Product Details

Penguin Young Readers Group
Publication date:
Edition description:
Sales rank:
Product dimensions:
5.10(w) x 7.80(h) x 1.10(d)
880L (what's this?)
Age Range:
8 - 12 Years

What People are Saying About This

From the Publisher
“Ibbotson, master of the ‘poor orphan makes good’ tale, offers another eminently satisfying example… [R]eaders will long remember the admirable Annika and cheer her eventual, well-deserved, triumph.”—Kirkus Reviews, starred review

Meet the Author

Eva Ibbotson, born Maria Charlotte Michelle Wiesner (21 January 1925 - 20 October 2010), was an Austrian-born British novelist, known for her children's books. Some of her novels for adults have been successfully reissued for the young adult market in recent years. For the historical novel Journey to the River Sea (Macmillan, 2001), she won the Smarties Prize in category 9-11 years, garnered unusual commendation as runner up for the Guardian Prize, and made the Carnegie, Whitbread, and Blue Peter shortlists. She was a finalist for the 2010 Guardian Prize at the time of her death. Her last book, The Abominables, was one of eight books on the longlist for the same award in 2012.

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The Star of Kazan 4.6 out of 5 based on 0 ratings. 17 reviews.
Guest More than 1 year ago
this book has become one of my best reads. it is so heart warming from the very beginning, that you can't leave it till you read it all. Annika is a foundling who has been brought up by two servants, Ellie and Sigrid. She dreams of her real mother arriving to claim her, which really happens in the due course. but liitle does she know that she is being cruelly robbed of her priceless possessions, which are left to her by an old lady.finally, the truth is uncovered and annika's well-wishers and friends save her life. it is a must- read for all.
Guest More than 1 year ago
Many of the reading suggestions for fifth- and sixth-graders at our school were written twenty or thirty years ago but Star of Kazan is recent, written in 2004. It takes place in Vienna, Austria at the end of the Austro-Hungarian empire. Young Annika, a foundling taken in by servants in a well-to-do home, dreams of the day that her true mother reclaims her.
MindySJB More than 1 year ago
This is one of my all-time favorite books. I wish I would have discovered Eva Ibbotson when I was in grade school! She weaves the most beautiful tales of friendship and family, with excellent doses of mystery and deceit thrown in to keep the reader guessing. Her tales remind me of A Little Princess and The Secret Garden, by Frances Hodgson Burnette. Before that last comment leads you to think Ibbotson only writes for girls, my boys both enjoyed Star of Kazan and Dragonfly Pool and wouldn't think of Ibbotson as only a "girls' author."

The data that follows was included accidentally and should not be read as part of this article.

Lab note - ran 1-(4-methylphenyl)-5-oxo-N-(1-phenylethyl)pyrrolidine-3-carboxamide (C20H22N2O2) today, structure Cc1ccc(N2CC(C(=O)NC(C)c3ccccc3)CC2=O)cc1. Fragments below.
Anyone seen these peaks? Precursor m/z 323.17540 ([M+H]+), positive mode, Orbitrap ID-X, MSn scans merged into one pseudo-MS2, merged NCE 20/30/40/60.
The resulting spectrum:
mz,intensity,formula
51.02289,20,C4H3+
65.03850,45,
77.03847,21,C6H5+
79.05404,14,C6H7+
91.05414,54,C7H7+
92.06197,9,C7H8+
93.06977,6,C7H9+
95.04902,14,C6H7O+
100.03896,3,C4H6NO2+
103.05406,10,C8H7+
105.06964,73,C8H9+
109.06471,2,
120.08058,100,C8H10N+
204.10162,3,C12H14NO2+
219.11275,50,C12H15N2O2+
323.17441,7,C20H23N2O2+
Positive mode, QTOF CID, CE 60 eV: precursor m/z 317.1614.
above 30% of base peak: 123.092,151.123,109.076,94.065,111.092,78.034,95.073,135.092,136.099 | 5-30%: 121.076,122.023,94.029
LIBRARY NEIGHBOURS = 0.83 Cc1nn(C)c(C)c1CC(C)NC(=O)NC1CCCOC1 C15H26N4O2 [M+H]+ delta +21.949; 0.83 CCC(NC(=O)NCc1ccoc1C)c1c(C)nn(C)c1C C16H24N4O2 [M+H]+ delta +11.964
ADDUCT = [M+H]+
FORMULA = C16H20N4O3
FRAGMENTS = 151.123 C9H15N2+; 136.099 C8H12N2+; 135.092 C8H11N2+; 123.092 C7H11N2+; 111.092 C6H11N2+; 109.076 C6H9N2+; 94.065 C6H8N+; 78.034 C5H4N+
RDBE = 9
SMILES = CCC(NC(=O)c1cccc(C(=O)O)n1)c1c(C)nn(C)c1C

Anonymous More than 1 year ago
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bear123 More than 1 year ago
This book takes you to a whole different world, new levels, and fun twists and turns! This book is definitrly one of my favorites!
Anonymous More than 1 year ago
to start with, it was my daughter's class book club assigned book, library ran out ot the book but they offered CD instead. We started listening in the car and just hooked on it. It even made my chaotic morning easier. In mornings, she would just jump in car and wait for me to start car and put the book on. It was great. with no time we already at school. And we loved the story. the book well spoken.
Anonymous More than 1 year ago
My sister-in -law is a librarian for a school and each summer reads hundreds of books, and she suggested reading this book and I found it delightful to read and hoped it would continue. C.S.Lewis said if a book is really good it will be enjoyed by both an adult and a child, well this one fits. I am in my 50s and my mom is in her 70s and I gave it to a friend who is 16 and we all enjoyed it. In the book Ellie is a cook and Sigrid as a housemaid and they find a baby in a small white church in the mountains with a note pinned on, and so begins the story of little Annika. Try it, you will like it.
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Guest More than 1 year ago
This book is very good. It has suspense, when you are waiting for Annika to relize that she is being lied to. I really think Mrs. Ibbotson did a great job.
Guest More than 1 year ago
I love Eva Ibbotsons' books whether it be ghosts and witches, or a trip down the amazon she is a great writer and when I read The Star of Kazan I wanted to scream out my excitment! Over all this is one of her best books ever!
Guest More than 1 year ago
I didn't think I was going to like it when I read the back cover, but I was wrong. It was a pretty good book after all.
Guest More than 1 year ago
This is the second Eva Ibbotson book I've read, and It just amazed me. I am a bookworm, and I've learnd that the ol' 'don't judge a book by it's cover' thing isn't always that true... but WOW! This really exceeded my expectations. I really recognized a lot of the characters as some of my own freinds and relatives, others as the voices inside me. I hung to the book, page by page, bareley stopping 'til I was through. At each new turn of the tale, I Held my breath, gasped, or let out a sigh of releif as the text required. O, how I love this book... may it be treasured for years to come!
Guest More than 1 year ago
I have grown up reading children's books (I'm currently in college) and since working at B&N I have been introduced to some amazing new works in this genre. I firmly believe that some of the best fiction today is being written for children, and this particular book has handily affirmed that view. This is the beautifully written story of Annika, a girl who was abandoned as an infant in a Vienna church and adopted by two servants in the home of three kind professors. The story is essentially a mystery in which readers are presented with many beguiling and unsettling clues about Annika's new life when her mother comes to claim her. I was enraptured by the characters, the plot, and the descriptions of Vienna. Ibbotson perfectly describes the charm of this European cultural center, and I found myself wishing that I was there! It's a lovely book, and I reccomend it to children and adults alike.